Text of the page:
New England Soccer Today

Eyes on the Prize

Photo credit: Kari Heistad/

Photo credit: Kari Heistad/

The U.S. Women’s National Team begins its latest quest for a third World Cup title on Monday at 7:30 PM (EST) against Australia. Like the squads that have followed since the ’99 team that won it all, the latest iteration goes into it with the unshakable belief that they are going to win it all.

After a disappointing loss in penalties to Japan in 2011, Jill Ellis has taken the coaching reins, and has some stars with experience in the greatest tournament on Earth. Former Boston Breaker Amy Rodriguez had an impressive showing during the World Cup Qualifiers, proving that even with Alex Morgan unavailable, they can still score. Morgan may miss the first game due to a lingering knee injury.

The artificial turf, which many players protested against ahead of the tournament, will certainly make this tournament very different than previous editions. The plastic pitches will allow the ball travel much faster and lead to more chances to score.

During the 2011 tournament, the U.S. collected 13 goals. We may see closer to 16 goals with Morgan, Rodriguez and Abby Wambach taking a variety of shots. The U.S. relies on crossing balls into the box to score, but the turf will also allow for longer thru-balls to be played than on traditional grass. This could lead to a different attack strategy by the Americans.

Playing in Canada will likely give the U.S. a home crowd atmosphere in all of its games. This will be a key factor, as they’ll likely enjoy the strongest support since 1999, when the World Cup was held in the States. Look for the fans to be just as loud as they are during men’s games, and to outnumber other foreign countries’ support by a wide margin.

No doubt they’ll need every advantage they can get against the likes of Australia, Sweden and Nigeria during the group stage. Fifth-ranked Sweden poses the toughest challenge, by and large. It’s hard enough to go out and face the foe who handed the U.S. its lone group stage defeat in 2011, but now that team is being led by a familiar face – former U.S. coach Pia Sundhage.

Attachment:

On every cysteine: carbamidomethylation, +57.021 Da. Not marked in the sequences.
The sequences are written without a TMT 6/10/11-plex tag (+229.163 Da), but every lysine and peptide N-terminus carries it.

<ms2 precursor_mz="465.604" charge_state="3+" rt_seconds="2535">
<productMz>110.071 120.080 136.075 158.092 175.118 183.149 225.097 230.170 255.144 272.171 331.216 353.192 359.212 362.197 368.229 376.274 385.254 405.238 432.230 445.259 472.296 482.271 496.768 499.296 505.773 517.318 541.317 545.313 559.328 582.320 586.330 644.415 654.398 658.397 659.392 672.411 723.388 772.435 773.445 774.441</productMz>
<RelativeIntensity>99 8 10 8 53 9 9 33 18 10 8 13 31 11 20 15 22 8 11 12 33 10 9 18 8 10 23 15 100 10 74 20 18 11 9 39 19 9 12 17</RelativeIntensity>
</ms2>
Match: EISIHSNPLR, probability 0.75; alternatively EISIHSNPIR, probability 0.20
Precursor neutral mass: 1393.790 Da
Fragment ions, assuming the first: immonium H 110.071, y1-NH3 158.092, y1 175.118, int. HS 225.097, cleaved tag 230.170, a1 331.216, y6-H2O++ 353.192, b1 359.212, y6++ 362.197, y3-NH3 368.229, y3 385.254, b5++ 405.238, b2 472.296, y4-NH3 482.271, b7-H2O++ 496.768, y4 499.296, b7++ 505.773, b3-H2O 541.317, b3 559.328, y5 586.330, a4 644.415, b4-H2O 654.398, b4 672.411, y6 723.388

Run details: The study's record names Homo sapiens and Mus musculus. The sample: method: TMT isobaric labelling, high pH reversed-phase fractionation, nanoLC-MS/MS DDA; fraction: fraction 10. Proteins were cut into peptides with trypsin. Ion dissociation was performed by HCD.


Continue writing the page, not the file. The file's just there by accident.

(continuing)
Two big-name veterans need to have solid tournaments in order for this team to win. Goalkeeper Hope Solo has been playing well, and will be looking to continue that form to silence her many critics. Another player the U.S. will certainly lean on is Wambach, who many will remember scoring that 122nd minute header equalizer vs. Brazil during the 2011 semifinal. She may need to conjure some of the same magic in the coming weeks in order to secure the prize that has long eluded her. She’s won FIFA Player of the Year, two Olympic Gold Medals, and is the all-time leading scorer in U.S. Women’s National Team history. But all of that still hasn’t allowed her to lift the World Cup trophy yet and at the age of 35, this may be her last chance to do so.

The U.S. comes in following dominating wins over New Zealand, Ireland and Mexico, and they are in superb form. This team has the right attitude and the right pieces to win it all. Getting out of the group stage will be tough, and it won’t get much easier from there as the rest of the world continues to catch up to the standard that the U.S. set during that magical summer of ’99.

Then again, this tournament isn’t supposed to be easy. It’s supposed to be hard. For everyone. The hard is what makes it so great, and the last team standing worthy of the spoils.

U.S. Group Stage schedule

June 8  vs. Australia  – 7:30 p.m. ET
FOX Sports
Winnipeg Stadium; Winnipeg, Canada

June 12 vs. Sweden – 8 p.m. ET
FOX Sports
Winnipeg Stadium; Winnipeg, Canada

June 16 vs. Nigeria – 8 p.m. ET
FOX Sports
BC Place Stadium; Vancouver, Canada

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